Abstract This study on the capital funded models of pension insurance will present the economic concept [in theory] and the Chilean and Argentinian concepts of pension insurance implemented in those countries. On the one hand, extremely similar to each other, and on the other differing with so many detailed solutions that it might as well be said they are completely dissimilar. If we chronologically consider the Chilean system as the primary one, than the Argentinian system is its mirror image, however, reflected in the funhouse mirror. Both solutions have
In the first part of this study on the capital funded models of pension schemes, the economic concept [in theory] and the Chilean and Argentinian concepts of pensions schemes implemented in those countries were presented. On the one hand, extremely similar to each other, and on the other different with so many detailed solutions that it might as well be said they are completely dissimilar. If we chronologically consider the Chilean system as the primary one, than the Argentinian system is its mirror image, however, reflected in a mirror from the house of mirrors.
It is not an uncommon opinion that these are the only countries in which the capital funded model was implemented, but as it was concluded in the first part of the study, almost all of South America became in its own way an unusual testing ground for the implementation of the capital funded concept of pension insurance.
Just as the Chilean and Argentinian solutions seem apparently similar to each other, the solutions of the remaining countries in the scope of pension insurance have many variations, specific only to them or to the countries on that continent.
To provide a fuller comparison, the tabular summaries will include apart from the two already described countries, the following six countries: Peru, Columbia, Uruguay, Bolivia, Mexico and El Salvador, and also the already described solutions in Chile and Argentina to facilitate a more complete and simple analysis of the presented data.
The two best known and continuously analyzed pension insurance systems in South America are, similarly as the Polish and Swedish concepts, though with a definitely different distribution of accents, the Chilean and Argentinian systems. Both are the execution of the so-called capital funded model. Both were implemented in large capitalistic countries located on the same continent. In both countries, the previous pension system were at the verge of efficiency and their economic situation, economies and budgets were also in a state requiring intervention and repair programs.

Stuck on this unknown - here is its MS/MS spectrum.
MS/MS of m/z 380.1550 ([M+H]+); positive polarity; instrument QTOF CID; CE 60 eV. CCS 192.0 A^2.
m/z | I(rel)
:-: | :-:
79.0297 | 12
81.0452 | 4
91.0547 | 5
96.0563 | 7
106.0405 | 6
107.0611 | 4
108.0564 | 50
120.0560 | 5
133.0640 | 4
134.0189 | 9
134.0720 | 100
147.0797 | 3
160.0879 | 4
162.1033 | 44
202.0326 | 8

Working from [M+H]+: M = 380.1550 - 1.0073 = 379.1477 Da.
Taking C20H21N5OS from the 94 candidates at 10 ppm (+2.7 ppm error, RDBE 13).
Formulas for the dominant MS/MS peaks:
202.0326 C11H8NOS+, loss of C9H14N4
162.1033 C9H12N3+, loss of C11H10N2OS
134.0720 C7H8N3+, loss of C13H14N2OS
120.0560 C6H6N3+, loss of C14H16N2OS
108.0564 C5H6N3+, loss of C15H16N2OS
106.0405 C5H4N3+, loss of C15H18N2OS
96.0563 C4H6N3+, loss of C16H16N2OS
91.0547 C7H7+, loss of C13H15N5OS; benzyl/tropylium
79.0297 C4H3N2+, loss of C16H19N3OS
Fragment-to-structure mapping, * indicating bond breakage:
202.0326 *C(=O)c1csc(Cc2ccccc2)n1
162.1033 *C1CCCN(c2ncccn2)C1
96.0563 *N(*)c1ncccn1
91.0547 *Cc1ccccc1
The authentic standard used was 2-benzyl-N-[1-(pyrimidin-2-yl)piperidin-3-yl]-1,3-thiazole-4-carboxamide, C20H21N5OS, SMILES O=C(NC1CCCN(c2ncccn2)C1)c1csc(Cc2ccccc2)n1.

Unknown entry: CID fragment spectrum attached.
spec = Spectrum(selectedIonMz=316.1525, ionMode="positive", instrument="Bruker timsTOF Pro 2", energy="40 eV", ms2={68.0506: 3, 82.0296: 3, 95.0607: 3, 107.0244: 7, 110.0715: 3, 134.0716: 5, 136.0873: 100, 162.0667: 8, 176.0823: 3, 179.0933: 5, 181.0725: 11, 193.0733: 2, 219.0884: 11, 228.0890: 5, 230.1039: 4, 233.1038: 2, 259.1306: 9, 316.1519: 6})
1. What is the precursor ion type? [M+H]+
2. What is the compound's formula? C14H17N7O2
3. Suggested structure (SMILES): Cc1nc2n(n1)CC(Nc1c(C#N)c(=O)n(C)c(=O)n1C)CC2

It is worth analyzing even in those cases the differences between the implementation and execution methods and procedures of those pension insurance models that are similar in assumption, and what is very important, the effects or lack of effects in those elements of both implemented models with which they differed.
This article demonstrates the size of the budget gap that arises in a household after the death of that member who was the breadwinner of the family. It also describes how this gap can be covered by motor vehicle liability insurance. One source of funding for this gap could be, for example, an annuity for indirect victims. In many EU countries, people who are members of the household of the deceased are considered to be affected as a result of his death. Those indirectly affected will include the family members and relatives of the deceased (spouse, parent, child, sibling, and cohabitant). The person responsible for the death should pay compensation to the family members of the deceased. One of the elements determining this compensation should be the loss of income to the family of the deceased. The second element is compensation for the lost personal contribution. This paper presents the study of literature as an introduction to the relevant issues. The problem of compensation for lost income will be illustrated by legal regulations and calculations based on the account actuarial-term annuity. The study focuses on the selected EU countries. This article is part of a broader study by the author on the material consequences of personal injury and sources of their financing.